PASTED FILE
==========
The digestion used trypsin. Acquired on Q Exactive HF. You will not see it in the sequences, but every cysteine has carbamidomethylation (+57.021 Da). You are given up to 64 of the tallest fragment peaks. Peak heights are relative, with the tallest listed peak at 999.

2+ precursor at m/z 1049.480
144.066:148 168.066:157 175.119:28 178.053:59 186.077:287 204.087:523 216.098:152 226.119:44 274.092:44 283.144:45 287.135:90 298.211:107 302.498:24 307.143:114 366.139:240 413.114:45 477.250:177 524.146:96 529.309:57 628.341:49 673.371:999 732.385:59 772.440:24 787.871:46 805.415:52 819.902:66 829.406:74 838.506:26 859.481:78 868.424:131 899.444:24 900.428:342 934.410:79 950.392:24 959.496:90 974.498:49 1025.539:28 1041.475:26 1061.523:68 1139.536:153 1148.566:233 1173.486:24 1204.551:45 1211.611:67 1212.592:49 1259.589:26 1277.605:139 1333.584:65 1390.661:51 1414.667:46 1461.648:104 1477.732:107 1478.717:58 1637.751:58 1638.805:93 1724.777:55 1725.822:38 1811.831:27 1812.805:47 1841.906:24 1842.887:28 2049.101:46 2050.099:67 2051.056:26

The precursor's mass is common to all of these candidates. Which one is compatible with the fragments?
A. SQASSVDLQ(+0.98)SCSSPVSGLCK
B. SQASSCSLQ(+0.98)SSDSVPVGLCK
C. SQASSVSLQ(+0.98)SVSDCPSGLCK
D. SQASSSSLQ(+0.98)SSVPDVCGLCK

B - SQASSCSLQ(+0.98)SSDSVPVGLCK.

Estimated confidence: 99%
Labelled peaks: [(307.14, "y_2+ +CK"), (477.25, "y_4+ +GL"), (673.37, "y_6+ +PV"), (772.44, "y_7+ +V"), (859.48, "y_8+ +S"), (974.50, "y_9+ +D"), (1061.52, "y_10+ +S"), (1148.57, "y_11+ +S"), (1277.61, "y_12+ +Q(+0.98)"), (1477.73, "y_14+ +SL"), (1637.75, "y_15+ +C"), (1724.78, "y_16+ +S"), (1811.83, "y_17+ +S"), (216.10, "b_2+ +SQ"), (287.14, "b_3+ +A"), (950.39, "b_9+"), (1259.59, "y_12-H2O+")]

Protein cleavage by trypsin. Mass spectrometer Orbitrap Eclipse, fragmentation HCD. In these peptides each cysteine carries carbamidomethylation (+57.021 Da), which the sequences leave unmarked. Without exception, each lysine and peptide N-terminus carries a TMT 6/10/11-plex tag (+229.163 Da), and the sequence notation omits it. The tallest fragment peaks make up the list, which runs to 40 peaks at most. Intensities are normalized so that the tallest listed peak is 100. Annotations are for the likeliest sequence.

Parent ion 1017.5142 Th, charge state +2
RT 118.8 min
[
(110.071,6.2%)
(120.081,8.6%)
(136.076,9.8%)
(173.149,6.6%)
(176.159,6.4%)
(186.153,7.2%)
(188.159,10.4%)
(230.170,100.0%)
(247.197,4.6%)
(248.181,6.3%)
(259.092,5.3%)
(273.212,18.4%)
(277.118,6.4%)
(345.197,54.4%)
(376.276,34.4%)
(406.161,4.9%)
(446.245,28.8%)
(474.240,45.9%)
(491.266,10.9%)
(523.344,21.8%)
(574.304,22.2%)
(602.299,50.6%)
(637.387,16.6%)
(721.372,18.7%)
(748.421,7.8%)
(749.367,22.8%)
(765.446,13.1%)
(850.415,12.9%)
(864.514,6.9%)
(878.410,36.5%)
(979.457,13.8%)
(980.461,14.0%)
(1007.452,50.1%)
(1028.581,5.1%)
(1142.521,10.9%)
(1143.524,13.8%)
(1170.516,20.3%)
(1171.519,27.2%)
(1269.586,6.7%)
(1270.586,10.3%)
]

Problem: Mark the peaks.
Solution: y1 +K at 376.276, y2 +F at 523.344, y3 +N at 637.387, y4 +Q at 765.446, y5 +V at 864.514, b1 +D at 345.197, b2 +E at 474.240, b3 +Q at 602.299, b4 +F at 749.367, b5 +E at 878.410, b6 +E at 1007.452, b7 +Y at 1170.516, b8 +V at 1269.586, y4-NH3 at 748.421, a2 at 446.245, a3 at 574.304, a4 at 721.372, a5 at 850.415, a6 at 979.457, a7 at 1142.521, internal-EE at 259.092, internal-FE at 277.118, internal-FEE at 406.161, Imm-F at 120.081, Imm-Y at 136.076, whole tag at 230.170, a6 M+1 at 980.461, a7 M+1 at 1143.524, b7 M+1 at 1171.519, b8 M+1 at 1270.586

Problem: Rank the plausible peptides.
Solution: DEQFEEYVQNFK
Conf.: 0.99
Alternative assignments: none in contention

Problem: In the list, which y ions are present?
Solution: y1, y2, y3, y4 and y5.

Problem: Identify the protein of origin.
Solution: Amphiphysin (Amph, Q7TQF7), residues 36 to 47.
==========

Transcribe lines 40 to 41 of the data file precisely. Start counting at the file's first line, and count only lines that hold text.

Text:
(748.421,7.8%)
(749.367,22.8%)